Eventually it happens....you get a brass case stuck in the resizing die. It had been a long time since it last happened to me. I was recently trying out a different sizing die lube and I obviously didn't get quite enough on the .223 Remington brass case. It felt a little tight going in and sure enough, when I moved the press's handle to extract the case from the die, it was quite stuck. Years ago I bought a RCBS stuck case remover. I blew the dust off of the box and did a quick scan on the included instruction sheet. Let's take a look at what is involved with removing a stuck case from the resizing die.
Since you will be drilling a hole in the end of the brass case
(you didn't plan on using it after you were done, did you?), you need to safely
secure the resizing die. The RCBS instructions recommended putting the die
into a bench vise with a piece of wood on either side (to protect the threads).
I found that I could use my RCBS Rock Chucker press to hold the die in place and
allow access while I drilled the hole. How's that you say?
Easy enough.....I unscrewed the die from the top of press and
screw it into the press from beneath. This may not be able to be done with
all presses. It was easier for me to do it this way and so I did.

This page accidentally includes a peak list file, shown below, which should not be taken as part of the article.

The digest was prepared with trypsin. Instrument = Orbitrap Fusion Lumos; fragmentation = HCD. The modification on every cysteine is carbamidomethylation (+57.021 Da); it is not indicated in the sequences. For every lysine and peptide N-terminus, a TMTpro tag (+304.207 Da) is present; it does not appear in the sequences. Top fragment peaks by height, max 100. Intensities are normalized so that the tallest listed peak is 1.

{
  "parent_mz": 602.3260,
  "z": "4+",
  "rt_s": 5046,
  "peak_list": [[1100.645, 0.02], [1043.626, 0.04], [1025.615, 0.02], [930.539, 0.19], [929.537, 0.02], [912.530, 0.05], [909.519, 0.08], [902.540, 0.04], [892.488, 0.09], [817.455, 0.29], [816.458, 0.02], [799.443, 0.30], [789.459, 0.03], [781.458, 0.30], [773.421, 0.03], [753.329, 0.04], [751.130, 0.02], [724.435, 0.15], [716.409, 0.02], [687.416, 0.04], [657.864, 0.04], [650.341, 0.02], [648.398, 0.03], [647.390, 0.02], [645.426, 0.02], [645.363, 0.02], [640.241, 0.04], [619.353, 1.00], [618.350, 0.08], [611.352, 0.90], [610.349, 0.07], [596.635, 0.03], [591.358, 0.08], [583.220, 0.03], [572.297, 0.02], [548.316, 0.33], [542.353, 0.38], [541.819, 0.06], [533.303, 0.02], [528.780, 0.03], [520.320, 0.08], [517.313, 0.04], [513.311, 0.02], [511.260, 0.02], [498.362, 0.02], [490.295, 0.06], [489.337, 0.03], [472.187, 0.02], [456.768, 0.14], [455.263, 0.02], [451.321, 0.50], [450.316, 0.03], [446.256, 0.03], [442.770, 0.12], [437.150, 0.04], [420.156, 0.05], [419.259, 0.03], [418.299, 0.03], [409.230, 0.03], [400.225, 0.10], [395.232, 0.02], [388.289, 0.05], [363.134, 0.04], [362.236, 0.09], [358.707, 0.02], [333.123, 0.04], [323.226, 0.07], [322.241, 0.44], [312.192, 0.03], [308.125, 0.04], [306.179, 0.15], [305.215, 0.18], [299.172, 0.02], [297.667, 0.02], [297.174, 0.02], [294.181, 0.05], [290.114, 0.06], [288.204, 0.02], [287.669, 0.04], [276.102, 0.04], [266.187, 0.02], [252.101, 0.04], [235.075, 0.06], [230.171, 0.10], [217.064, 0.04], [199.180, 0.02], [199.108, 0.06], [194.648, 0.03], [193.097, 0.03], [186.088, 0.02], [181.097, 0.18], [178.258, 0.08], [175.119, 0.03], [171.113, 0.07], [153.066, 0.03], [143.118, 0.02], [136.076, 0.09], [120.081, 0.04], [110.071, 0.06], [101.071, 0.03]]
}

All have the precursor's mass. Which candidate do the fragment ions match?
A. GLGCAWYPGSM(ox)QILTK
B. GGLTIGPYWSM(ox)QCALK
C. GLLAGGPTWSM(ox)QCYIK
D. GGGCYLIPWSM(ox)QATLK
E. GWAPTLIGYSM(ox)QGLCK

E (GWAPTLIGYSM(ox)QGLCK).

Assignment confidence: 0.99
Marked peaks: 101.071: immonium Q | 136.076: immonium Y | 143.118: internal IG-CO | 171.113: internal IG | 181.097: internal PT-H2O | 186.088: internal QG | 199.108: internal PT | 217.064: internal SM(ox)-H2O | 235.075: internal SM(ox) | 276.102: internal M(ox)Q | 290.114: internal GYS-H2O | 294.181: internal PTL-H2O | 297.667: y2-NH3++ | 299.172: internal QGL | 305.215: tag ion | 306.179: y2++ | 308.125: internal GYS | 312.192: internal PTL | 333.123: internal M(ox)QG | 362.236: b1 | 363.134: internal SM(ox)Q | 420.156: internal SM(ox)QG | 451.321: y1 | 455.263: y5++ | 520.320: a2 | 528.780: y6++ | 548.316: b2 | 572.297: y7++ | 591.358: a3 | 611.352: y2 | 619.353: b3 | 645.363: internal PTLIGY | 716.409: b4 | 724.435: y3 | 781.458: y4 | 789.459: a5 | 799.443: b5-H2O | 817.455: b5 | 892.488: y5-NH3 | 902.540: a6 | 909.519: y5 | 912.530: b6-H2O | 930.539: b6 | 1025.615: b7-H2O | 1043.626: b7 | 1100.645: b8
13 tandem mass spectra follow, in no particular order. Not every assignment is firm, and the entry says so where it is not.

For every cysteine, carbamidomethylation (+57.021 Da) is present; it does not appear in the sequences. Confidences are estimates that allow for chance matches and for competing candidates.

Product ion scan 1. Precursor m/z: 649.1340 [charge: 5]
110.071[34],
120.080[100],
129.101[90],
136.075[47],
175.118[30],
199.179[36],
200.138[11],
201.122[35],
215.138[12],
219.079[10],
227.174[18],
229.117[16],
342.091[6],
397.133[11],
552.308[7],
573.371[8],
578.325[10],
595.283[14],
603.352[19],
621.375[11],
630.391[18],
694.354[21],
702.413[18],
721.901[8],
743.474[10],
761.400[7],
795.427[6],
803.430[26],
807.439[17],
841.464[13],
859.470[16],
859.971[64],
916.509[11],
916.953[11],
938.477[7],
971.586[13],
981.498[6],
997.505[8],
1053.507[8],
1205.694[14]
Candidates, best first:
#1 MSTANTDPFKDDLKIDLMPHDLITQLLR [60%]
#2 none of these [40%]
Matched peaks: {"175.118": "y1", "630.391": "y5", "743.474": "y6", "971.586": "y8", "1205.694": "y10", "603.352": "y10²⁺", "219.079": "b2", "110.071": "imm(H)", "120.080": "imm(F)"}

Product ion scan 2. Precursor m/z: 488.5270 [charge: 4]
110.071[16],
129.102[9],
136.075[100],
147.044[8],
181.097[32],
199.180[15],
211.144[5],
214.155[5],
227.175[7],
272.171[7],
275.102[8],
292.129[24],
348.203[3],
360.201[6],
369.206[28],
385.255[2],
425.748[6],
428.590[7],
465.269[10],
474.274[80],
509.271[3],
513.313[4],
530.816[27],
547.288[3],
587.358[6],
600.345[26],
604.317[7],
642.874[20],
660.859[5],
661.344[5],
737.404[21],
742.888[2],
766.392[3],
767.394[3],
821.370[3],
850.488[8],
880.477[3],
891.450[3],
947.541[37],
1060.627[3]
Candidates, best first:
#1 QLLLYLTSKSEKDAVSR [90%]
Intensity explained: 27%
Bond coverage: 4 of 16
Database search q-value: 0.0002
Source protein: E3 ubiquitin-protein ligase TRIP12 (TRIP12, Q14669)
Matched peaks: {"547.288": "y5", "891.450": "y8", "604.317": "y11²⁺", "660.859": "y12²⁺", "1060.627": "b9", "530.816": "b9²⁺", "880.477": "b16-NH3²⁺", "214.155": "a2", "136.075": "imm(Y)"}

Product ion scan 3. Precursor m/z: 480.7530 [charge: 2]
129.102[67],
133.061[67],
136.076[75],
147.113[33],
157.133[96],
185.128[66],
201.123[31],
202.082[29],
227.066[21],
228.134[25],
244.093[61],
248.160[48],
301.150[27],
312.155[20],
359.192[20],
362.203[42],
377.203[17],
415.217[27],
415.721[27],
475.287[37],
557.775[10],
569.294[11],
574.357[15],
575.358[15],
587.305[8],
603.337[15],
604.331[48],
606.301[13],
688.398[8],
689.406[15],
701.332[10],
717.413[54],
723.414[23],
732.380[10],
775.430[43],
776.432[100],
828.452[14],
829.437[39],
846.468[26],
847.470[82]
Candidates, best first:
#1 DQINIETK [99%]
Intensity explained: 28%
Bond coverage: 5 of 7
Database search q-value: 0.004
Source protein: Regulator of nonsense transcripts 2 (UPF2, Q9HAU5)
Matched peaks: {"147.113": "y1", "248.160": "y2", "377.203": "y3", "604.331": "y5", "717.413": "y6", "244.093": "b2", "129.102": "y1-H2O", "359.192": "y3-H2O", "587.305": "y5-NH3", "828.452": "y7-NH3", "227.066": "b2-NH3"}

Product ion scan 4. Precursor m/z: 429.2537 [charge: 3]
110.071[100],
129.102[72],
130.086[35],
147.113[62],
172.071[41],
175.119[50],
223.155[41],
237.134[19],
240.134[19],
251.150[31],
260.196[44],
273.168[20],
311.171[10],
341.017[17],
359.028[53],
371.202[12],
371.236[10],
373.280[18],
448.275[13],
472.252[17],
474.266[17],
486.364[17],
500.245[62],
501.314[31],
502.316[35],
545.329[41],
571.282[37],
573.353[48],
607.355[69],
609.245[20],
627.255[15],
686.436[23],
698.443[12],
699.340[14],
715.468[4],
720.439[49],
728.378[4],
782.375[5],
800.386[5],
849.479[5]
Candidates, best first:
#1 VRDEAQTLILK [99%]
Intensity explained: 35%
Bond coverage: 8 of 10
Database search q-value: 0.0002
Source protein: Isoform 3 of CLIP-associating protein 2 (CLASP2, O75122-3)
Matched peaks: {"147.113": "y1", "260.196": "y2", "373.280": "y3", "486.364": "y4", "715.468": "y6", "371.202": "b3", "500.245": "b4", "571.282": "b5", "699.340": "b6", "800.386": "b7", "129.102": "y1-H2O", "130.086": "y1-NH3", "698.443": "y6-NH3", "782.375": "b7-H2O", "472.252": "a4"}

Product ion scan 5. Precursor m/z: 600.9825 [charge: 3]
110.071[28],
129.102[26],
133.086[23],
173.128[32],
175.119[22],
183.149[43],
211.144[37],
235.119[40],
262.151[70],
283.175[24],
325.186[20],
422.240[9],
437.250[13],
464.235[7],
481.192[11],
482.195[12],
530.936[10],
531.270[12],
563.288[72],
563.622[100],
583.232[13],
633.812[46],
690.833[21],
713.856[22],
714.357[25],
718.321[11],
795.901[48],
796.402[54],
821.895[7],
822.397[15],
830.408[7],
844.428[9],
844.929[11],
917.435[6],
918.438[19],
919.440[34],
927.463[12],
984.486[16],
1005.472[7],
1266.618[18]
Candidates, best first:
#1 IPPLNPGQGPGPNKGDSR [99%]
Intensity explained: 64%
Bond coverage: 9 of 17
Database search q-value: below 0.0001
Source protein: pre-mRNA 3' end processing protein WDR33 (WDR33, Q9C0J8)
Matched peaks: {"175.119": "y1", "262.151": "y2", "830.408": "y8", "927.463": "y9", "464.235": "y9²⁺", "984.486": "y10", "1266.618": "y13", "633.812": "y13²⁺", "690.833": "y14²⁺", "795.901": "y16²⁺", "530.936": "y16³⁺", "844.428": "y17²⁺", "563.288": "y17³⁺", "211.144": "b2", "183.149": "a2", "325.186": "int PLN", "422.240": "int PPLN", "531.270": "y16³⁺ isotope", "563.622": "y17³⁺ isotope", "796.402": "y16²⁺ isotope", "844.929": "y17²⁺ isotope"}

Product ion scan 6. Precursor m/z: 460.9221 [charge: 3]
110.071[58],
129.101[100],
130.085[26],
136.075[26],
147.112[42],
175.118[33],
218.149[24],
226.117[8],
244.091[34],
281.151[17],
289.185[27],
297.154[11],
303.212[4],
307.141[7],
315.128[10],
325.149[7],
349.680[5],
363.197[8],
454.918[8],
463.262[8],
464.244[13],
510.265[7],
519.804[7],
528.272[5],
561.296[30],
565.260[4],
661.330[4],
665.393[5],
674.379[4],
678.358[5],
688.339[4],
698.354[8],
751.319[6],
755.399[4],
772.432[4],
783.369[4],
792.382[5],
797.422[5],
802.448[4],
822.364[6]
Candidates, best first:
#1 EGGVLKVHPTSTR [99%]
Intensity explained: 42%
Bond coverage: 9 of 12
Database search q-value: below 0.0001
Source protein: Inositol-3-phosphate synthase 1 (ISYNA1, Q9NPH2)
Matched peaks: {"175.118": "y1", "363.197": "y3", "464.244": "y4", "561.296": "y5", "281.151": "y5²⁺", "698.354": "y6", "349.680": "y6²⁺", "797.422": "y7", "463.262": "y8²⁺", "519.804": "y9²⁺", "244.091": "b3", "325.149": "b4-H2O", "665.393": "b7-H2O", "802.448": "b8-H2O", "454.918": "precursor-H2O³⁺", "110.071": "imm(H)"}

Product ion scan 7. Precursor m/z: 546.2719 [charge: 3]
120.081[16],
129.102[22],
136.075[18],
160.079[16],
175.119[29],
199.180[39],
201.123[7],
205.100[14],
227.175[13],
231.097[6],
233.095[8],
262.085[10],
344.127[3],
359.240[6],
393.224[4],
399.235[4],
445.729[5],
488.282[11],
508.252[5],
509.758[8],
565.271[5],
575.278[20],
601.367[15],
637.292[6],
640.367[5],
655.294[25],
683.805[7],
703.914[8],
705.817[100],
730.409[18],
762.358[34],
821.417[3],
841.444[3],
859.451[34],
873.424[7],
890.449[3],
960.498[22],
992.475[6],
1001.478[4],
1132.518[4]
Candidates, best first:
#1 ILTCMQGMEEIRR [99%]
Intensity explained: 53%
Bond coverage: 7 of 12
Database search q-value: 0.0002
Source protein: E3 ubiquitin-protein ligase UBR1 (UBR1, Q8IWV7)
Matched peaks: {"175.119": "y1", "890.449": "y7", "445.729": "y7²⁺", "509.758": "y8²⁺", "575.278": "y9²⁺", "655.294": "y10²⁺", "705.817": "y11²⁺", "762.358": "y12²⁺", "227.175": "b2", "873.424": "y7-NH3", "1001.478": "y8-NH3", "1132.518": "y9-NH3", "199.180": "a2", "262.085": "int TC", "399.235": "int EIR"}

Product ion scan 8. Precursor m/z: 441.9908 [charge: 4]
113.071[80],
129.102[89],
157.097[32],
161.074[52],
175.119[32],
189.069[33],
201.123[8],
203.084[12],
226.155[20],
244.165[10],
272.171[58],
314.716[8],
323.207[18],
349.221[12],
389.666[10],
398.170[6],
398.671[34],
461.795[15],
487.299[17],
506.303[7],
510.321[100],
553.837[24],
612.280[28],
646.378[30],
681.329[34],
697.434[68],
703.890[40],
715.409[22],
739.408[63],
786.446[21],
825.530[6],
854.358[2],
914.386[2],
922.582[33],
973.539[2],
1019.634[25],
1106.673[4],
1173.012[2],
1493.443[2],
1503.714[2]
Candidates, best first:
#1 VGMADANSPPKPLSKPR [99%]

The next step is to unscrew the depriming stem in the sizing die. You can't remove it but that is not a problem. I loosened it and let it drop out of the way. This got the depriming pin out of the primer pocket on the brass case so I could drill the necessary hole.
The stuck case remover uses a 1/4"x20 bolt to help extract the
case. The drill bit size is a #7 and is included in the stuck case remover
kit. I used my electric hand drill. If you have a cordless drill, it
would work equally well. Drilling through the brass case was easy enough.
Be careful not to "punch through" with the drill bit and hit the depriming stem.
With the pilot hole in the brass case, the 1/4"x20 tap (also
supplied in the kit) was used to cut threads into the base of the brass case.
The tap handle is NOT supplied in the kit. You can use a small wrench if
you are so inclined but it is easier to use a regular tap handle. They can
be had for a few dollars at your local hardware store.
With a freshly tapped 1/4" hole in the base of the brass case,
it was time extract the case. The remaining parts of the kit are used in
this step. A stuck case remover body is placed over the end of the die and
the 1/4" bolt is screwed into the brass case. An allen wrench is supplied
for the bolt.
As the bolt is screwed into the brass case, it pulls the case
out of the resizing die. There is the possibility of the case being so
stuck that you can strip the threads out of the brass case as you tighten the
bolt. If this happens, you could try a larger tap and bolt (time to
improvise) or you could carefully drill out the case on a lathe. I might
be inclined to return the die to the manufacturer and see if they can remove it
(I've read of accounts where they have done so).
So there you have it. How to remove a stuck brass case
from a resizing die. If you wanted to make your own stuck case remover
kit, the 1/4"x20 tap, bolt, and #7 drill bit can be obtained from your local
hardware store. As for the body that fits over the end of the die, one
could use a 1/4" drive socket. I've no doubt it would be cheaper than
buying a kit from the manufacturer....and it would work just as well.
4x4 Off-Road Homestead Firearms RC Flying